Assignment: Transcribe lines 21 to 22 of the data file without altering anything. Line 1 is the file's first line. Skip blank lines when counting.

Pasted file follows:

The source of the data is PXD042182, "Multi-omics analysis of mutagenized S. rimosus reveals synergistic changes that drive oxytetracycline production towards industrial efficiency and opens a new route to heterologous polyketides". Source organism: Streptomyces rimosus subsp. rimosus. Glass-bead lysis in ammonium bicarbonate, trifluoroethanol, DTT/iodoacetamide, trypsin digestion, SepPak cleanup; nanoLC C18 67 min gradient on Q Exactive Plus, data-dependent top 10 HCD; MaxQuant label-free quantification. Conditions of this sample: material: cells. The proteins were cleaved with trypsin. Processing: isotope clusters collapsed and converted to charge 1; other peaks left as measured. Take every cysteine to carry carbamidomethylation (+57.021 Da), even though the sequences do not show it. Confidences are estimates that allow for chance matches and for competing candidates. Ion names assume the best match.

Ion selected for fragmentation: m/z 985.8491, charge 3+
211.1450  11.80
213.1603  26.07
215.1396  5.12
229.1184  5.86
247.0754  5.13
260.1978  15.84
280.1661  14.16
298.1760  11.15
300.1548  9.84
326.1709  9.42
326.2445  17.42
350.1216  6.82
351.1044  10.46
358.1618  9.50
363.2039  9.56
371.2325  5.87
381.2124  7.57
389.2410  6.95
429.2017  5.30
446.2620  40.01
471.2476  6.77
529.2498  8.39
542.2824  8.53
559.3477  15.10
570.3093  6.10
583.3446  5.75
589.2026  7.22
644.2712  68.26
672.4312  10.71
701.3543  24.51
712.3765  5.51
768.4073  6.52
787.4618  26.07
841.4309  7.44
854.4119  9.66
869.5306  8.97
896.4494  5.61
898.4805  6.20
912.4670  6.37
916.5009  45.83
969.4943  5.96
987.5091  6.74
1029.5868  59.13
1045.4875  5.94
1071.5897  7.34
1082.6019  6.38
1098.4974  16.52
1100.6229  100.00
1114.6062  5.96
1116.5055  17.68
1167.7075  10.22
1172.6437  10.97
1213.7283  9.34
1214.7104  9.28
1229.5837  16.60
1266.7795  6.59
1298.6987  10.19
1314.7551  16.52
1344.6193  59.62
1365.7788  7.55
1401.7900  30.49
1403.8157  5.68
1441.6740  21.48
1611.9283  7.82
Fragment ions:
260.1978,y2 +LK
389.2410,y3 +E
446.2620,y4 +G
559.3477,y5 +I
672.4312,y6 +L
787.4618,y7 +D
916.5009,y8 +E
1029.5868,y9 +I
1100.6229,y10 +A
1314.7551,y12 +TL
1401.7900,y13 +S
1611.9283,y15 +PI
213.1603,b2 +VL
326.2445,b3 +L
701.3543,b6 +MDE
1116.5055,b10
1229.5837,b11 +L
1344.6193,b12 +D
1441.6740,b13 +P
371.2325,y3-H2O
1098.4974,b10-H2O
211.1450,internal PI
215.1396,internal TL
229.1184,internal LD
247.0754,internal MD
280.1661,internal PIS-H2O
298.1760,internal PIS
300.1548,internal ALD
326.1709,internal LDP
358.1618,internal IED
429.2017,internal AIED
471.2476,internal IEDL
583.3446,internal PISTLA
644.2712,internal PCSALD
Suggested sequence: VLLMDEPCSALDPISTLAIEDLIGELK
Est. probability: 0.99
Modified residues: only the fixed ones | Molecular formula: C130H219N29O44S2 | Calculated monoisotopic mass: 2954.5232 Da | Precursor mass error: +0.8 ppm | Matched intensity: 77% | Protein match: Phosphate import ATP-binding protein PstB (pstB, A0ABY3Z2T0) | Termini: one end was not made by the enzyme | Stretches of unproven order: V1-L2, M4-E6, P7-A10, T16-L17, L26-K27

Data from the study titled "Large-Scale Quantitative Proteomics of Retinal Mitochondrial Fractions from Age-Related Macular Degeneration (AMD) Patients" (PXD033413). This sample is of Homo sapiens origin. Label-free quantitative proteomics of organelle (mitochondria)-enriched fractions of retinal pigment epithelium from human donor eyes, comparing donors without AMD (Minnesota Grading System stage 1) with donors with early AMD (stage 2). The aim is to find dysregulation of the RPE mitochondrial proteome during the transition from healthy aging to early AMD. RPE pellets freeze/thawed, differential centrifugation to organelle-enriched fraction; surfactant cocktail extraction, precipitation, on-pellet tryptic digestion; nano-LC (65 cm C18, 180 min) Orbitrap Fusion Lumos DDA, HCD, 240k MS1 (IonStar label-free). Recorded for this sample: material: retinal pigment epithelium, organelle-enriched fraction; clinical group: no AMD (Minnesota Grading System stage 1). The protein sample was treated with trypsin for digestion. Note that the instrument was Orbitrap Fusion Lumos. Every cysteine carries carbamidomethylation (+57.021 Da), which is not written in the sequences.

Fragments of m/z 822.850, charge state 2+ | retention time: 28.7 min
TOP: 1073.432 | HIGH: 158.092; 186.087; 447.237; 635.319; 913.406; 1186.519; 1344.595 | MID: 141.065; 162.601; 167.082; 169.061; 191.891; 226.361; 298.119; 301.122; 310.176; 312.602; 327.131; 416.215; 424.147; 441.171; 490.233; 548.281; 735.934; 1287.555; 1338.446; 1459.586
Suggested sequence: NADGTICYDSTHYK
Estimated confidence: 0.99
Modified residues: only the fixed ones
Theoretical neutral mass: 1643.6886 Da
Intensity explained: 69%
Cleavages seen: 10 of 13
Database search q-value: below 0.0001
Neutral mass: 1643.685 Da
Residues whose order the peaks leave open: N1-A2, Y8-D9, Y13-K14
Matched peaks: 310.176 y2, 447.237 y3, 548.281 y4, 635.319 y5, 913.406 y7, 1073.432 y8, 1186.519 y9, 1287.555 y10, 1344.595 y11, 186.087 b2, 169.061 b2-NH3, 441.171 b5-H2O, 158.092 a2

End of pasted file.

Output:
429.2017  5.30
446.2620  40.01